I am a visual designer based in Washington, DC specializing in UI/UX design for interactive web products. I kicked off my creative career doing sound design at XM Satellite Radio before shifting to visual mediums. These days I seem to focus on websites and apps. (It's amazing that I can trace the early beginnings of my career to Geocities circa 1997 when I first taught myself HTML.)
I consider modern web design a balance of both my love of art and creativity with logic and organization. Finding creative solutions to maximize a user's experience is thrilling (I know I'm a nerd). And I enjoy creating little animations to prototype different kinds of microinteractions. The added bonus of working for many government clients gives me the additional challenge of creating beautiful design and being Section 508 compliant. Some current and past clients include AIDS.gov, National Cancer Institute, EPA, and U.S. Army.
I have a cat named Loki and we live in the Petworth-neighborhood of DC with my husband. In my spare time, I enjoy fitness-related activities, reading about fashion, and taking naps. I also enjoy painting and making stained glass windows (Yay, art!). If you want to know more about what I'm thinking on a daily basis, follow me on twitter.
Designers do more than make stuff pretty. Designers are analytical thinkers and problem solvers. Gone are the days where a designer's main job was to splash on some branding and call it a day. With seemingly limitless opportunities for animation and interaction, we can open up a web experience to new possibilities.
Design should be thoughtful and intentional.
The interface must be intuitive, not forced.
Innovation is more likely to occur with collaboration.
Prototypes need to be created to test the design.
Design is not over when the product is delivered, it should continue to evolve.
Nominated for a 2016 Webby Award as one of 5 best sites in the world for Government and Civil Innovation, Positive Spin is a microsite created for AIDS.gov to highlight the HIV Care of Continuum. Also called the HIV Treatment Cascade, it outlines the steps one takes from being diagnosed with HIV to living a healthy life with the virus being virtually undetectable. Unfortunately, while only 86% of people with HIV are diagnosed, only about 30% reach viral supression.
The five stages of the HIV Care Continuum.
Black gay and bisexual men are disproportionately affected by HIV in the United States. Aside from educating the public about the HIV Continuum of Care, we wanted to feature personal stories of five HIV-positve black men who have successfully navigated through the Continuum and reached viral suppression with short video segments.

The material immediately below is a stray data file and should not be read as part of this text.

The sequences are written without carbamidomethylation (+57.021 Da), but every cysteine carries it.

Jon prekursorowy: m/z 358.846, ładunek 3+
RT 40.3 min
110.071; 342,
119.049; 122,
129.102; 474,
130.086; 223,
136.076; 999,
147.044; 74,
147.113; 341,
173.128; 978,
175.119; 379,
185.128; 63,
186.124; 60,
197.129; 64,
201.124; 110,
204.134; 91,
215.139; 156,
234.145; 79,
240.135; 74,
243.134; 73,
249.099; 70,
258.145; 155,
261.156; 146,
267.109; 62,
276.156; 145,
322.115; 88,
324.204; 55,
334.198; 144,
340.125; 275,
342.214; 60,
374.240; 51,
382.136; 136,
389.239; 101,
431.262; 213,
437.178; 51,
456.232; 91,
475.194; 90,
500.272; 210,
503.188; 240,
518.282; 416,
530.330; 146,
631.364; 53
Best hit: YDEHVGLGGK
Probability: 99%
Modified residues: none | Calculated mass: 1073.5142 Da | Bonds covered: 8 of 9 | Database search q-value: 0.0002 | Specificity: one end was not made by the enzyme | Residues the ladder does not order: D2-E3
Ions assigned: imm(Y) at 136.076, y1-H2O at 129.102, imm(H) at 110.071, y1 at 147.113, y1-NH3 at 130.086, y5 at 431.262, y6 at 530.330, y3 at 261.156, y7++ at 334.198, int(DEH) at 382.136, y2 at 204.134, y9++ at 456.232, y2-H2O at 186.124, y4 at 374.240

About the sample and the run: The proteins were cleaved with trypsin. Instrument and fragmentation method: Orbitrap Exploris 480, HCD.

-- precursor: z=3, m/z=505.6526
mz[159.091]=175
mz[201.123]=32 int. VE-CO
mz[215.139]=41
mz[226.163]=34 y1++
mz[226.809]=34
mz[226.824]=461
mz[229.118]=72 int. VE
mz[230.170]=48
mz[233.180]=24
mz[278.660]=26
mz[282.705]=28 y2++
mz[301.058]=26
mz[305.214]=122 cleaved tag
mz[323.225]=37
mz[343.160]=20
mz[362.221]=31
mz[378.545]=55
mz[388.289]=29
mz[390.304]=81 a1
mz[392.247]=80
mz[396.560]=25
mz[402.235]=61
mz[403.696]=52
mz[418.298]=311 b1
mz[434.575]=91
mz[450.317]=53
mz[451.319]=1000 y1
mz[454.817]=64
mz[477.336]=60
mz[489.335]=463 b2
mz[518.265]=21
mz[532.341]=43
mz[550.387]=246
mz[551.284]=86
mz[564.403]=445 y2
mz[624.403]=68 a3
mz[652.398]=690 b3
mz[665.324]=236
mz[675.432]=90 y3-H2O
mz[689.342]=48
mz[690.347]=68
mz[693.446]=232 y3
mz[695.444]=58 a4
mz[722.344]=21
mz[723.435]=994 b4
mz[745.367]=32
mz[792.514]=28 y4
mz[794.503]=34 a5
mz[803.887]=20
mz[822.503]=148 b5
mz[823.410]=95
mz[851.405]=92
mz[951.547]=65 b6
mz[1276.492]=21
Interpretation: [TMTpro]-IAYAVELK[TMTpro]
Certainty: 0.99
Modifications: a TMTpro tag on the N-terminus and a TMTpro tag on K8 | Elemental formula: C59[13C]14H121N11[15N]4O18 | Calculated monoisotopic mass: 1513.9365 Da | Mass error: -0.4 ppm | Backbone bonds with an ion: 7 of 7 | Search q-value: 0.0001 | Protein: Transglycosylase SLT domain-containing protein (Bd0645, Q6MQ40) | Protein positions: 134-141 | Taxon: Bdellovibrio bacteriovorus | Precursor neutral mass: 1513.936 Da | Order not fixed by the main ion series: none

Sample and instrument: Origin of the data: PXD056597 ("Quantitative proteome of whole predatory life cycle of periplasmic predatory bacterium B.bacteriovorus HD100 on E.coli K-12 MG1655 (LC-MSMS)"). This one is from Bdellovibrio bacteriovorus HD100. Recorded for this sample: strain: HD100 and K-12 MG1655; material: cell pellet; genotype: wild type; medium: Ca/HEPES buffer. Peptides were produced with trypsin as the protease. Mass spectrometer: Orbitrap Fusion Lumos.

Tackling this project was, at first, very challenging. There were a number of objectives the team had to consider. Our target audience was extremely mobile. Usually, with sensitive subjects such as HIV and AIDS, searches for information are conducted on small personal devices. Therefore, our content had to be mobile-friendly and easy to consume. At first, we weren't sure how to direct the user—give them the information first, or show them the video stories? Which was more important to the user?
Other challenges the team faced were how to make the site visually engaging and contemporary, but keeping accessibility in mind. Colors had to provide enough contrast and media players had to have keyboard controls. And while this site was supposed to be uplifting, what was the tone we wanted to set? Surely not laughing faces, but certainly not somber either. Each individual story was filled with emotional moments, but all our featured men were happy with their lives.
Visual notes after an interview with one of the featured men, Guy Anthony.
We went through a few rounds of user testing and focus groups during the process to make sure we were on track with how we wanted the site to look and function. In the end, we were able to experiment with alternate forms of navigation. One in which the user would be able to access either content on each individual stage of the Continuum, or follow one of the personal stories of the men. Both of which would be persistent.
At the landing page, users can choose a stage of the Continuum or pick a story at the tab on the bottom of the page. As the user scrolled through content, the tab collapses and side menu would appear (shown open).
Content was grouped with colorful graphics and broken up into different panels to help the user consume the information. Each section was short and to the point, with different headers to give the reader plenty of visual breaks and make the content seem less daunting and dense. If the user chose to follow one of the personal stories, they can load one of the pages and watch all the videos sequentially.